This definition does not appear to extend to legislative instruments made under a gas market code or a gas market emergency price order. The Exposure Draft Explanatory Memorandum does not provide further clarity on this point. This may have consequences for the ability of legislative instruments made under proposed section 53ZI delegation to rely on the various powers and capabilities that proposed Part IVBB extends to gas market price instruments, such as the enhanced infringement notice scheme discussed below, as proposed paragraph 53ZK(2)(f) only extends such penalty notices to the civil penalty provisions of gas market instruments.

Parliamentary oversight and disallowance

Both types of gas market instruments (price orders and codes of conduct) are legislative instruments. Both are disallowable, in whole or in part, by either chamber of Parliament.[12]

The scope of the gas market code of conduct powers under the Bill would allow the Government to develop a comprehensive regulatory framework for the gas industry. This comprehensive framework, as a legislative instrument, will not require further legislation by Parliament. It will be disallowable, however:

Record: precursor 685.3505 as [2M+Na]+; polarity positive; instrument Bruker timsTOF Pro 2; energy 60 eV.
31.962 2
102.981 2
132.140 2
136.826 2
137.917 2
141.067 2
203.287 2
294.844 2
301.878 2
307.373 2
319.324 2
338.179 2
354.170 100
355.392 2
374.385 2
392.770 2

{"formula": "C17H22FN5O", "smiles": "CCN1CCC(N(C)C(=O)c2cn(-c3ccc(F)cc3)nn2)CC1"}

• Disallowance motions may only disallow instruments or parts of instruments. They may not amend them.[13]  
  • The Constitution provides that when questions arising in the Senate result in a tied vote, they are resolved in the negative (they fail to pass).[14] This practically means that the number of votes that the Government needs to prevent disallowance of a legislative instrument in the Senate is one less than the number of votes it needs to pass a Bill.[15]
  • The Legislation Act 2003 contains a prohibition against remaking disallowed legislative instruments that are the ‘same in substance’ as previously disallowed provisions (section 48). However, previous Parliaments have had some difficulty enforcing this restriction.[16]

Penalties and compliance

Division 3 of proposed Part IVBB of the CCA provides for compliance with gas market instruments and associated penalties. Items 8 to 44 of Part 2 of Schedule 1 to the Bill make corresponding amendments to Part VI of the CCA (‘Enforcement’) and Items 45 to 47 of Part 2 make corresponding amendments to Part XID of the CCA (‘Search and seizure’).

Civil penalties

Proposed section 53ZJ of the CCA provides that a gas market instrument may create civil penalties. These civil penalties are enforceable under the Regulatory Powers (Standard Provisions) Act 2014.